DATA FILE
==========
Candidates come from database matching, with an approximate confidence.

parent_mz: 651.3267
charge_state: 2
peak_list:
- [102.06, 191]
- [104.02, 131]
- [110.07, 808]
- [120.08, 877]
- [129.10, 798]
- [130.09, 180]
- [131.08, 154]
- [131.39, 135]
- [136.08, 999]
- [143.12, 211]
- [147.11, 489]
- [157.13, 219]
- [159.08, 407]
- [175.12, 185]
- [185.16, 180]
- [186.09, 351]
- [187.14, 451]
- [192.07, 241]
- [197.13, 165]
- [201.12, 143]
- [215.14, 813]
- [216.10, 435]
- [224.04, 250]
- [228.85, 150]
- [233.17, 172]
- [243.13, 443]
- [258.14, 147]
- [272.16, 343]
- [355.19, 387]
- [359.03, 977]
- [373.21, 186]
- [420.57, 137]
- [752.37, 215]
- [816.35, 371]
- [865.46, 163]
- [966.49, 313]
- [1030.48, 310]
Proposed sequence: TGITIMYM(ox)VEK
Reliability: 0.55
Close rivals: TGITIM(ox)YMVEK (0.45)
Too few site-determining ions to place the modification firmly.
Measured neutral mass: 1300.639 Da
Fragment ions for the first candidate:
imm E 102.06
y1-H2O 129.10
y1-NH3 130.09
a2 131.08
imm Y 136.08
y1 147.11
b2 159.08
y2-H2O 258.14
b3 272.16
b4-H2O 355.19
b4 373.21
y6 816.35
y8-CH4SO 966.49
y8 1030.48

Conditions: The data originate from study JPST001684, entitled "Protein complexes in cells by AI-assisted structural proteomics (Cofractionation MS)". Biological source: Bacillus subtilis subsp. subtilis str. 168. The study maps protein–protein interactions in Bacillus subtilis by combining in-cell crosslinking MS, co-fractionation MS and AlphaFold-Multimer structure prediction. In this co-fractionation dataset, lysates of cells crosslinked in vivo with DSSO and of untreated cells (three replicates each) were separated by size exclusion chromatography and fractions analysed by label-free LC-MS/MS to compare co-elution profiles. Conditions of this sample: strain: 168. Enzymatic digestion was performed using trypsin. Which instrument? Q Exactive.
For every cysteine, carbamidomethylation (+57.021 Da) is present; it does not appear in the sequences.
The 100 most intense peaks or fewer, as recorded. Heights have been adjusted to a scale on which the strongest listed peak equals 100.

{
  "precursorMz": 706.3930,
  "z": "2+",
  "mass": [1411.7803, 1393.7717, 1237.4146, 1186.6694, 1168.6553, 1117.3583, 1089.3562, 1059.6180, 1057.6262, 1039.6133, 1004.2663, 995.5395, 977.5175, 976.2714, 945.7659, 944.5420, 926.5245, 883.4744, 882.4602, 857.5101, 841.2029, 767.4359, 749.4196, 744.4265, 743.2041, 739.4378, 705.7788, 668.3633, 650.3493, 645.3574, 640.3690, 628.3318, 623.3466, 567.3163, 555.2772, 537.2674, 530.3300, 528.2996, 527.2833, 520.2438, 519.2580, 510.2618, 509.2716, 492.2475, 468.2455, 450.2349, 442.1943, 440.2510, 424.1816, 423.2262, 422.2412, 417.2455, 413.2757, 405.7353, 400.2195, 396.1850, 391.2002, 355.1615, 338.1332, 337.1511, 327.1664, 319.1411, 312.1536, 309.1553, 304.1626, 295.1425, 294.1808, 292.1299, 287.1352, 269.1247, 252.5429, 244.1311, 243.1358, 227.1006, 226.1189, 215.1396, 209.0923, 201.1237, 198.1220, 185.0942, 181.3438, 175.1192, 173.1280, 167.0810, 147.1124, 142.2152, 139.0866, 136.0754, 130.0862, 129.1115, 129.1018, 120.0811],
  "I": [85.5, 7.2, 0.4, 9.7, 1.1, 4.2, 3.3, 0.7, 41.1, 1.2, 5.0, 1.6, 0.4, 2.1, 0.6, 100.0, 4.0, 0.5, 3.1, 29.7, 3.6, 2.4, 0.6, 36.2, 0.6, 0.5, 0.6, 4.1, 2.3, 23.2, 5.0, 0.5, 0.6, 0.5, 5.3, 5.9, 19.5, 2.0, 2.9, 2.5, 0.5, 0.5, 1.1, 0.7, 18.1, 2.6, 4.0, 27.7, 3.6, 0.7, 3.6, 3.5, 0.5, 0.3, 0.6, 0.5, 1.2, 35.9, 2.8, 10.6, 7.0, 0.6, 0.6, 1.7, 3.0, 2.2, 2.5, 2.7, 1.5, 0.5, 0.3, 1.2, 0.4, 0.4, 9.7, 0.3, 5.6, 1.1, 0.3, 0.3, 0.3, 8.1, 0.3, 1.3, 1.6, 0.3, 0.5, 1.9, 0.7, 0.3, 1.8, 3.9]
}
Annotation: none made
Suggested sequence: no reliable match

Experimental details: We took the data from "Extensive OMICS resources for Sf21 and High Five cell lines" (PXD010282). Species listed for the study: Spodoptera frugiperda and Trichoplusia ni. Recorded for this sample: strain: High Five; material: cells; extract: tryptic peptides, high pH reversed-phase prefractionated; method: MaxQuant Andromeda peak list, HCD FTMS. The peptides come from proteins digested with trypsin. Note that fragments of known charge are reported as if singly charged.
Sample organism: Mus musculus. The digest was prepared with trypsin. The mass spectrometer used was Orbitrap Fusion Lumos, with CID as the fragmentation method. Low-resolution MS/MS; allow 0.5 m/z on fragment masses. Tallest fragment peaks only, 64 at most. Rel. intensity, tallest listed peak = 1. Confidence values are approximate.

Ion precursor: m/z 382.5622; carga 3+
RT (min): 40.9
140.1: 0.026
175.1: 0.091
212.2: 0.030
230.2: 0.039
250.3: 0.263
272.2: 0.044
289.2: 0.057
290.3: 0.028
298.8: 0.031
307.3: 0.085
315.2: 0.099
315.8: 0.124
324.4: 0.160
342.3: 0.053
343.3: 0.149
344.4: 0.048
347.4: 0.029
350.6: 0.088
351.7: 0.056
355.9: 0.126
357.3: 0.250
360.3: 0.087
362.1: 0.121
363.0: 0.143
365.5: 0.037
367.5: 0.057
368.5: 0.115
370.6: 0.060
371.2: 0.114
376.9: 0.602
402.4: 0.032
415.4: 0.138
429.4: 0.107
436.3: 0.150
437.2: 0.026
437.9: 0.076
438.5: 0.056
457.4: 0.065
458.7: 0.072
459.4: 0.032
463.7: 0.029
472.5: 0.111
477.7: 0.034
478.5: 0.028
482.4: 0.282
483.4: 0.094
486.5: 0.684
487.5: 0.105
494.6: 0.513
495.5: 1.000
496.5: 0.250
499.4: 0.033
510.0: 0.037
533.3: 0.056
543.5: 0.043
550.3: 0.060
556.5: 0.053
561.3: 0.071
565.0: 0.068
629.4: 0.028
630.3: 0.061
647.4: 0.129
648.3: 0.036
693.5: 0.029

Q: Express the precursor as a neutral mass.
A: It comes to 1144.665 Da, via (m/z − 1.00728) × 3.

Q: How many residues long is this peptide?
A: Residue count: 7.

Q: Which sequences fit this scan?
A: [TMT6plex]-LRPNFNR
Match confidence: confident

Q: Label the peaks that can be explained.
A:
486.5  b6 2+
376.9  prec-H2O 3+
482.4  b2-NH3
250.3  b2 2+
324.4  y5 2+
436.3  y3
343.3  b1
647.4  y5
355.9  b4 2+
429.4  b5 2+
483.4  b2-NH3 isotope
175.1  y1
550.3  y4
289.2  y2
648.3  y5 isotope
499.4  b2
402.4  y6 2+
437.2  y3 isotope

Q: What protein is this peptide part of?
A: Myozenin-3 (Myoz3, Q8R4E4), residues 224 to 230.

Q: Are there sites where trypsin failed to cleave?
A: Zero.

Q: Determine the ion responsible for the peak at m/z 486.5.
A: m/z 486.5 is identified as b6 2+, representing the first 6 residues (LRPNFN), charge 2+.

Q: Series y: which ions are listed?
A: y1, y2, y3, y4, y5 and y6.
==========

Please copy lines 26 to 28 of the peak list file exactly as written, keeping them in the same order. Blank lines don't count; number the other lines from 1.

- [216.10, 435]
- [224.04, 250]
- [228.85, 150]